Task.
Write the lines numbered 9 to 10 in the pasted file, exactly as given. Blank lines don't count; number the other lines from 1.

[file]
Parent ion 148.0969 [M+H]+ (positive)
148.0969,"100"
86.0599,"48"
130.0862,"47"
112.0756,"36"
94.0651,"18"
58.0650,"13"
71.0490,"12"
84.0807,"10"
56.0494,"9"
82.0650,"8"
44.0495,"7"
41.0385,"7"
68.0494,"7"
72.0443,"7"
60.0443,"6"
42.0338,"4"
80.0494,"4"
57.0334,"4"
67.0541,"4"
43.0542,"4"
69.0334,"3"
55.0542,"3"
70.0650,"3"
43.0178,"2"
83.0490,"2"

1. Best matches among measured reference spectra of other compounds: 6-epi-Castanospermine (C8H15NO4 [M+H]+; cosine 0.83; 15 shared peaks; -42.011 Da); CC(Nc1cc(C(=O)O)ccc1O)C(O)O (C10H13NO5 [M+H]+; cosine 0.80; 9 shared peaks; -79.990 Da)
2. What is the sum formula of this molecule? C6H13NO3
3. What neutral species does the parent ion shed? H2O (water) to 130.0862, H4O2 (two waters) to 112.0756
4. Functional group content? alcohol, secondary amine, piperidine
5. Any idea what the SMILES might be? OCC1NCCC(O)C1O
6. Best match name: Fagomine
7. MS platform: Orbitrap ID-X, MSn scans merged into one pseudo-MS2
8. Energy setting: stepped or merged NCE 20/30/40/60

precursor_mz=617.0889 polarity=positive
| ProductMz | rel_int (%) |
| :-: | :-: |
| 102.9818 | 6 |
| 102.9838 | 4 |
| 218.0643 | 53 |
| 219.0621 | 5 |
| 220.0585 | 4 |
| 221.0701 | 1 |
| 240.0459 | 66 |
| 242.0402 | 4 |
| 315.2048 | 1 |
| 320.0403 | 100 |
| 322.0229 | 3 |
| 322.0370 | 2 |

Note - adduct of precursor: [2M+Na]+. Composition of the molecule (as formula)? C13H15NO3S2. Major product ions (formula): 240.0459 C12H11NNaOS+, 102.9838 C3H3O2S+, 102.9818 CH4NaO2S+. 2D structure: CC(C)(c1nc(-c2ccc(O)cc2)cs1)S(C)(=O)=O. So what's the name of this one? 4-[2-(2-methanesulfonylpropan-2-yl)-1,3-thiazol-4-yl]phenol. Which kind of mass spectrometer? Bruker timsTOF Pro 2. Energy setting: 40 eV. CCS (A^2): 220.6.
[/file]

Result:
84.0807,"10"
56.0494,"9"